11:09:06 <shachaf> Anyway this solution is good. I like it.
11:10:06 <wib_jonas> int-e: thanks for the link
11:11:01 <wib_jonas> shachaf: nah, I'd just use uint16_t or uint32_t for both, depending on whether I can have more than 65000 coins
11:11:24 <shachaf> I don't mean machine types but type checker types.
11:11:44 <shachaf> I don't think that's actually a great idea, but I do think it's easy to mix them up.
11:11:59 <shachaf> Do you know the problem of sampling k integers (in the range [0,N)) without replacement?
11:12:33 <wib_jonas> shachaf: yes, but still no, because this is simple enough to not require types. I might choose better identifier names of course.
11:12:52 <shachaf> When I tried to figure it out I came up with an OK answer, with the right asymptotic behavior, but it turned out there was an even nicer algorithm.
11:13:01 <shachaf> wib_jonas: Yes, that's why I said it's not in this universe.
11:14:28 <wib_jonas> shachaf: yes, I actually researched that. the dense case (k is on the order of magnitude of N) is well known. For the sparse case, TAOCP has one solution, but there's another solution that seems equally good, and was either invented or independently reinvented by Roger Hui, and that I should send as an improvement ticket to TAOCP, but I'm lazy and
11:14:29 <wib_jonas> have been putting it off as Knuth won't work on volume 2 for a long time.
11:14:55 <shachaf> wib_jonas: What are the two solutions?
11:14:57 <wib_jonas> I don't think either solution is clearly nicer than the other.
11:15:22 <shachaf> My solution used a lookup table, int->int, whereas the nicer solution only used a set of ints.
11:15:30 <shachaf> Uh, not a lookup table.
11:15:36 <shachaf> A map, modified at runtime.
11:16:12 <wib_jonas> shachaf: both solutions need a hash of size constant times k where the keys are indexes up to N, but in both cases the hash part is easy because you can use a trivial hash function because you will be storing random keys only.
11:16:22 <wib_jonas> but there are two ways to use that hash to pick a sample of size k.
11:16:50 <shachaf> wib_jonas: whoa, somehow I didn't make that observation, that you can use a simpler hash table because your keys are guaranteed random.
11:17:15 <shachaf> Or are they? Hmm.
11:17:40 <wib_jonas> shachaf: maybe you should read TAOCP then? the solution in TAOCP is to use the hash to store which items have been picked, keep picking a random item out of the N, redo the pick if you have already picked the same item, and repeat until you got k successes.
11:17:44 <int-e> rain1: Oh looks like 105 is actually a relatively nice phase of the game where you have plenty of levels to choose from (but it's hard to say)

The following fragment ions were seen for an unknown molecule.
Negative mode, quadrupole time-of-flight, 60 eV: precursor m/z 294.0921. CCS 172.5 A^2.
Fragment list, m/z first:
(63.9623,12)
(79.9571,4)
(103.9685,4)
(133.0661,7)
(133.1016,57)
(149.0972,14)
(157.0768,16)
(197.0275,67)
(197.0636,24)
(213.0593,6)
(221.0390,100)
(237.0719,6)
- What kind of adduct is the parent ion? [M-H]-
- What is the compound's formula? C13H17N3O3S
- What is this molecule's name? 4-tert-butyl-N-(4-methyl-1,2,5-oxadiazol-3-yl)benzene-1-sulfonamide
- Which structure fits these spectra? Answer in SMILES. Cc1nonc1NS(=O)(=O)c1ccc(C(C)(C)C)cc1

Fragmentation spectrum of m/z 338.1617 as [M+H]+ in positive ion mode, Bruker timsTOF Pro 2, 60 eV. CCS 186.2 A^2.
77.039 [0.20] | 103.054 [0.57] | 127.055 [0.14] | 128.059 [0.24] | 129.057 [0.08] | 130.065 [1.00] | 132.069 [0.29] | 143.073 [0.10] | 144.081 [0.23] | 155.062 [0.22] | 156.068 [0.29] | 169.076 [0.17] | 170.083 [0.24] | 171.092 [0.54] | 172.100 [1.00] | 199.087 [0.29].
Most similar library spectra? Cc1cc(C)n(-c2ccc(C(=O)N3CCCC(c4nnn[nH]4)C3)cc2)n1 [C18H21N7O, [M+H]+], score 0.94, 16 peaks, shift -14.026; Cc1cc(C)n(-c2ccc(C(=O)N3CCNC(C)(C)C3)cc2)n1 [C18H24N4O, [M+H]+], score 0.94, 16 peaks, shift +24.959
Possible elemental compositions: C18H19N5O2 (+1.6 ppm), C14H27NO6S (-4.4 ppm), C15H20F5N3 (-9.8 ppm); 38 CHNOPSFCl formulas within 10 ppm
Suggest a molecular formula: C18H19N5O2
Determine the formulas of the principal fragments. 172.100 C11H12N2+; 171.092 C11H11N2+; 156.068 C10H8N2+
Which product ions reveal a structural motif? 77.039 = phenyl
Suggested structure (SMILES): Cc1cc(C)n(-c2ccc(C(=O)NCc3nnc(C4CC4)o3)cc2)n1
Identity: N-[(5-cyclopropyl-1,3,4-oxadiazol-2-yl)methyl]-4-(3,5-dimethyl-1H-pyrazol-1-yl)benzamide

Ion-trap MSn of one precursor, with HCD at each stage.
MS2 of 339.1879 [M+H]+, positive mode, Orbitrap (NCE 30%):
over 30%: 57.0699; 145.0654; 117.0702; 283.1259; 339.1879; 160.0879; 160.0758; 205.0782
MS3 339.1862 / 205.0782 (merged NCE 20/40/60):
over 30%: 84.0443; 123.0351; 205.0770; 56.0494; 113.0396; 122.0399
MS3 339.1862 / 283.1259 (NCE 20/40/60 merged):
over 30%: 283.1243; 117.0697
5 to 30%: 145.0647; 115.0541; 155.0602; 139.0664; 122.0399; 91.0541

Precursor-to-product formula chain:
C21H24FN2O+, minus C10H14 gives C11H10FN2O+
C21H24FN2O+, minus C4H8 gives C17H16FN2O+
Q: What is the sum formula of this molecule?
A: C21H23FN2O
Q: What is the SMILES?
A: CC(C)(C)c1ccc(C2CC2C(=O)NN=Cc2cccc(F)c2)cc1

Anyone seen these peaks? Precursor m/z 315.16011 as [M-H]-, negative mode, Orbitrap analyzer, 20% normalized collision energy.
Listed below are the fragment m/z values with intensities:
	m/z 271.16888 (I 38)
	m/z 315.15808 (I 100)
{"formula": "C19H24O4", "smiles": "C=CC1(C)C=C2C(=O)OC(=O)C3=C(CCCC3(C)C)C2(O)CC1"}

11:18:15 <shachaf> wib_jonas: Redo the pick? Doesn't that have arbitrarily long worst case runtime?
11:18:34 <shachaf> You can do this with exactly k calls to the RNG.
11:18:40 <wib_jonas> shachaf: yes, but again it's uniform random so it's exponentially fast,
11:19:08 <wib_jonas> and in both cases you do this only if k is significantly less than N, so the probability that you pick the wrong thing is less than k/N, which is less than 1/5
11:19:22 <wib_jonas> you just do the normal dense solution if 5*k>=N
11:19:47 <rain1> yeah the difficulty curve isa lot kinder
11:19:49 <int-e> rain1: Anyway, at the point I reached I have one level to solve and I got totally stuck on that one. Which is... meh.
11:19:50 <shachaf> OK, but there are nice algorithms that just works in all cases.
11:19:52 <rain1> but still ends up being a super hard game
11:20:01 <rain1> int-e in SSR?
11:20:07 <int-e> rain1: yeah in SSR
11:20:12 <rain1> is that in the fire zone?
11:20:25 <int-e> No, I'm past that.
11:20:26 <wib_jonas> Roger Hui's solution is to simulate the dense algorithm, which maintains a permutation that is initially the identity permutation. It will change k random items and the k last items in that. So you store the k last items in a dense array, and any other items that don't match the identity in your hash. In this case the hash has values too, not just
11:20:26 <wib_jonas> keys.
11:20:28 <rain1> oh exciting
11:20:31 <rain1> i thought this was the last zone
11:20:52 <shachaf> wib_jonas: Oh, that's my solution.
11:20:56 <wib_jonas> In this case there's still potential redo: it comes from the algorithm to pick a uniform random number from a size that's something between N and N-k+1
11:20:57 <int-e> there's a sort of vikings zone
11:21:14 <wib_jonas> shachaf: right, that's why I think Roger Hui may have independently reinvented the solution
11:21:28 <shachaf> But Floyd's solution is even better.
11:21:31 <wib_jonas> shachaf: note that generating the single random pick comes with a chance to redo in first place
11:21:48 <wib_jonas> What's Floyd's solution?
11:21:49 <shachaf> Yes, noted.
11:22:28 <wib_jonas> I don't think you can have ANY solution with no chance to redo, because you have to pick one solution among binomial(N,k), and that's usually not a power of 2
11:23:18 <shachaf> I was taking "pick a single random number in [0,n)" as a primitive.
11:23:42 <wib_jonas> it can probably only be a power of 2 if k<=1, and k=1 is a special case with well-known solution, k=0 is trivial
11:23:48 <shachaf> Let me see if I can remember Floyd's solution and the phrasing I liked.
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11:24:21 <wib_jonas> shachaf: you can do that, but then you're cheating with accounting. in exchange for perhaps slightly more retries, the TAOCP solution has less bookkeeping and an easier implementation.
11:24:41 <wib_jonas> The hash table stores only values, not keys, and you only have to modify one element, not two.
11:24:47 <shachaf> That's a fair argument that I hadn't thought of.